- Turmeric, due to its yellow colour property, is used to dye clothes like sarees and Buddhist monk robes.
- It is used as an antiseptic to heal wounds.
Nelumbo nucifera, also known as Indian lotus or simply lotus, is a flowering water plant. The submerged modified stem of the lotus plant which is invisible from above and is mostly confused with the root of the lotus are its rhizomatic stems. The cultivators of the rhizomes of lotus obtain high yield compared to the lotus flower cultivators.
Uses of Lotus Rhizomes
- The rhizomes of the lotus are eaten in Asian countries, primarily in India, China and Japan.
- Rhizomes of the lotus are cooked in curries, as a vegetable, taken boiled with vinegar, as a salad etc.
- The dried rhizomes of the lotus plant are also used in the preparation of many vegetables.
The root system of the Bamboo plant also consists of rhizomes. Although these rhizomes are not used commercially they help in to thrive the plant mainly. Based on the type of rhizomatic root system the bamboo plant is divided into two, that is, Running Bamboo and clumping Bamboo. The running Bamboo is the type of Bamboo in which Rhizome only grows horizontally in the ground and never emerge out on the surface. Although new buds arise from the internodes of Rhizome, these buds also never grow as a culm and mostly remain dormant except for few. And clumping Bamboo is the type of Bamboo in which the Rhizome starts growing vertically and emerge from the ground and ultimately grows into a culm. Next Rhizome (Newer) grows from the bud on the previous Rhizome(Older) and the process goes on. Clumping Bamboo have Pachymorph rhizomes. This leads to the formation of a clump.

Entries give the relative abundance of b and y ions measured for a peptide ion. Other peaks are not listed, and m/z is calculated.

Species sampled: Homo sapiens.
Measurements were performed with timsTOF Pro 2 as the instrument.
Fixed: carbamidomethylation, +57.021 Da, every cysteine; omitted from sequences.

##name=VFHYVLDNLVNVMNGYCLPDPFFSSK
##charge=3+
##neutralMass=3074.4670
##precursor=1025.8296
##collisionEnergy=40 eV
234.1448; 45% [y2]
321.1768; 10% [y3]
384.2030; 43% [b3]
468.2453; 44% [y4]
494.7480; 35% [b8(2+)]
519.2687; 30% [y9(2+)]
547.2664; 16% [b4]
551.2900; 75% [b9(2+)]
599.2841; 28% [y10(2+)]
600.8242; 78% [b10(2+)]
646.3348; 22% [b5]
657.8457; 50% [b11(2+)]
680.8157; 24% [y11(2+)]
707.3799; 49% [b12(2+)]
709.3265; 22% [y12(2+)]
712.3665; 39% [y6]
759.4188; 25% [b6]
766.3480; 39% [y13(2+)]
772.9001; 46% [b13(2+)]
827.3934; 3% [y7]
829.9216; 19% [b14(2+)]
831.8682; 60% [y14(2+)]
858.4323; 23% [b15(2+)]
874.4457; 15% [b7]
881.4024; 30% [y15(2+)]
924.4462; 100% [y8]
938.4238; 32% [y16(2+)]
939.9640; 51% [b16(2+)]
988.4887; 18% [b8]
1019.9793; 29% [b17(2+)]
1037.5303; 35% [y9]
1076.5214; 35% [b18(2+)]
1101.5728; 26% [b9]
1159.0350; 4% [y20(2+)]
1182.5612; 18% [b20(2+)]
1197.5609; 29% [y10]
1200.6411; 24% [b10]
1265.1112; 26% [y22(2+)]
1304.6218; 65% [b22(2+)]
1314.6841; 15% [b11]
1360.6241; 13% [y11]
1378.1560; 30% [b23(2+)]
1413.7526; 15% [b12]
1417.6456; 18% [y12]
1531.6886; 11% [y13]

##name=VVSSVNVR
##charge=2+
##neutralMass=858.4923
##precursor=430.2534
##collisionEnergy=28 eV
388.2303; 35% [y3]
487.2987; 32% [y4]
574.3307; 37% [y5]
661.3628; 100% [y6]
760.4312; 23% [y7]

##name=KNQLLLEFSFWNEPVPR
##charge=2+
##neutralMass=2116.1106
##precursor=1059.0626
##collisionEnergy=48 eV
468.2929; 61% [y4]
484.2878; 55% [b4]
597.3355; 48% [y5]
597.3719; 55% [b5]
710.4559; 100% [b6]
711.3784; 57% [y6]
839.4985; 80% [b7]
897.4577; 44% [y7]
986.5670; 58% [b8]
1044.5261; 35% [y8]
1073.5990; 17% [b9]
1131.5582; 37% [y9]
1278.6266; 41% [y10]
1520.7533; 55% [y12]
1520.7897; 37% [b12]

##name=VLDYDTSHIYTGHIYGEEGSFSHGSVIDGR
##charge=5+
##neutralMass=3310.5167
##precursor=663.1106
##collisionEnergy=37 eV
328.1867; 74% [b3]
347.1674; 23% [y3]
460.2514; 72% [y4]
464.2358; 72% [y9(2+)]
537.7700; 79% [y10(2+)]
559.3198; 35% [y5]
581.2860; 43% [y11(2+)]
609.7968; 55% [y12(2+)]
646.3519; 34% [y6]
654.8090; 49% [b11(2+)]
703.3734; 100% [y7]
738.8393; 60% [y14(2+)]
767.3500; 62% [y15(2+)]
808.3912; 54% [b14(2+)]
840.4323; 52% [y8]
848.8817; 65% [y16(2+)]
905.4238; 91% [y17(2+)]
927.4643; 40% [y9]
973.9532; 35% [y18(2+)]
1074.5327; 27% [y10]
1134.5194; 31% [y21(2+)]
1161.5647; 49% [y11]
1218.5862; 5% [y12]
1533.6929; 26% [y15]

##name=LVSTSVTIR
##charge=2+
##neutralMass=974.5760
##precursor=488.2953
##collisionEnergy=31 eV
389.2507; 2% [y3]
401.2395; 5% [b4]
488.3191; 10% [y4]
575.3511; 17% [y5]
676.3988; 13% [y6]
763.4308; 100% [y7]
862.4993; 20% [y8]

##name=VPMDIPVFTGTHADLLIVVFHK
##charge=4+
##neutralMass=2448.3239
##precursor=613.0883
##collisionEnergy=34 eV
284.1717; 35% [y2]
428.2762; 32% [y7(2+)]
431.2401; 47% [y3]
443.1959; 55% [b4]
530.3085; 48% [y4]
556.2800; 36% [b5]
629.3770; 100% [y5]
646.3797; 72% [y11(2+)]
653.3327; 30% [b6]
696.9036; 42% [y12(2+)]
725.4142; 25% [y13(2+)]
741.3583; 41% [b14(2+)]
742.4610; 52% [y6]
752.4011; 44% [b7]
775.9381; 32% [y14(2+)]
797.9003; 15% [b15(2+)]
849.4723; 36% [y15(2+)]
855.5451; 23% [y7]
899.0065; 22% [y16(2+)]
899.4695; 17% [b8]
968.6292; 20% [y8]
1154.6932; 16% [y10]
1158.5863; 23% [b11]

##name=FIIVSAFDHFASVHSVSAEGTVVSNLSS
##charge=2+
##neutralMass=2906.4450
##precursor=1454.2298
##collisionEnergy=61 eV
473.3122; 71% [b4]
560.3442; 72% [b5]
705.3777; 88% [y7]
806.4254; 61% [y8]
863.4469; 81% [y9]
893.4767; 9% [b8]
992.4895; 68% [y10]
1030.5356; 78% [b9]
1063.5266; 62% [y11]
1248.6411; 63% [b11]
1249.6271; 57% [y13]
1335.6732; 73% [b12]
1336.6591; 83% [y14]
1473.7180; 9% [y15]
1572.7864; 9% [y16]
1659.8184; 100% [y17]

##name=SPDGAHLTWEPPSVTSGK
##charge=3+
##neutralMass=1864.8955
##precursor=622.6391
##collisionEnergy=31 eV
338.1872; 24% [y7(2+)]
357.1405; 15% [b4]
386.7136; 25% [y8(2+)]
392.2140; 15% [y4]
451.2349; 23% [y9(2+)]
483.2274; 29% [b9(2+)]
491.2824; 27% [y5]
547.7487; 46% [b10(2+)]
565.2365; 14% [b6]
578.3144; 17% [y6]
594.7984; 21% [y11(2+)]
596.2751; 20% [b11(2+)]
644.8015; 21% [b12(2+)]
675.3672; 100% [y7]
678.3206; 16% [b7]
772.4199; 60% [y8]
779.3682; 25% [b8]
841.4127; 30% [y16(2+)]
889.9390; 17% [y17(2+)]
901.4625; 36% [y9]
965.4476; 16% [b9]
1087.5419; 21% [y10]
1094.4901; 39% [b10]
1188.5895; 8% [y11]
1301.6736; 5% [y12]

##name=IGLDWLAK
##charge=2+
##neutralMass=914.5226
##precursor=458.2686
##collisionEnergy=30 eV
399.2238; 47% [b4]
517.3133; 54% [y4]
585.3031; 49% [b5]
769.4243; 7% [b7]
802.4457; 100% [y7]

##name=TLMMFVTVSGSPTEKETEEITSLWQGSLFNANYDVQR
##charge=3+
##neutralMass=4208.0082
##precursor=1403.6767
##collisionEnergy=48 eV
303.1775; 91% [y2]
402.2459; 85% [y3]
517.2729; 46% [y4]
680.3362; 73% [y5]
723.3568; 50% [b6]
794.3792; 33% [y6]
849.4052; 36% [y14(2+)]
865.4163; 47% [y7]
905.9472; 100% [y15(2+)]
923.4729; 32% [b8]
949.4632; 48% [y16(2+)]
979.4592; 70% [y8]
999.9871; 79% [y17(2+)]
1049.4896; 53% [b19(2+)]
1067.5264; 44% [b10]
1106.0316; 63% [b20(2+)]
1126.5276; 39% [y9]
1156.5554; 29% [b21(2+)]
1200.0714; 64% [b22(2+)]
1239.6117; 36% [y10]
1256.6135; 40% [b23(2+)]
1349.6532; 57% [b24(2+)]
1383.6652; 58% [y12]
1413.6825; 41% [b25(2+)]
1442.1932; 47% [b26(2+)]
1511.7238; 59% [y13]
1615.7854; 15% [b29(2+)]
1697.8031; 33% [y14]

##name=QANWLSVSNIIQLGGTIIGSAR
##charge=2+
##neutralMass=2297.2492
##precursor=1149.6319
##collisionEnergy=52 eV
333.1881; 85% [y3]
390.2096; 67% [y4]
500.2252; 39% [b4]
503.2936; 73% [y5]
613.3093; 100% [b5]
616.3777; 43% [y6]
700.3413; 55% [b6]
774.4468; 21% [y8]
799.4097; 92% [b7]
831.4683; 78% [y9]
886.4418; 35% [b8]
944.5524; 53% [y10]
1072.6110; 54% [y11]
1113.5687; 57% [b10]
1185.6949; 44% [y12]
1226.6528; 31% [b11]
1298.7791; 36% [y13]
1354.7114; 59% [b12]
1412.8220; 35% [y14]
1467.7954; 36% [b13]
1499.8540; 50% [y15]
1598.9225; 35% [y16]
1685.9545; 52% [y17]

Other than these plants, some more examples of the popular plants consisting of Rhizomes are:
- Pteridophytes (Ferns, Equisetum)
- Aloe vera (shallow Rhizomes)
Although rhizomes are very beneficial for the growth and storage purposes of a plant, their growth can be problematic for the cultivators sometimes. Many plants that come on the list of invasive plants include rhizomes as a part of their root systems. The uncontrolled growth of rhizomes leads to invasive nature of a plant where it damages all the other plants grown in its vicinity. Also, when a plant with vigorous rhizome spread is taken out, a part of the rhizomes, if left, leads to the creation of a whole new plant from itself. The most aggressive plant species that thrive with the help of rhizomes are
- Urtica (Stinging nettle)
- Equisetum hyemale (Horsetails)
- Glechoma hederacea (Creeping Charlie)
- Polygonum cuspidatum (Japanese knotweed)
- Rhus radicans (Poison ivy)
But not all the rhizomatic plants are troublesome, in fact, some rhizomatic plants such as German iris (Iris germanica) and Tropicanna canna lilies (Canna Phasion) are specially grown by the gardeners for their invasive nature in order for them to multiply uncontrollably which is beneficial for commercially as these plants are grown for their flowers for the marketing purposes. And also, some rhizomatic plants fill up the spaces quickly and effortless which is sometimes required in the problematic areas which are otherwise not favourable for normal plants.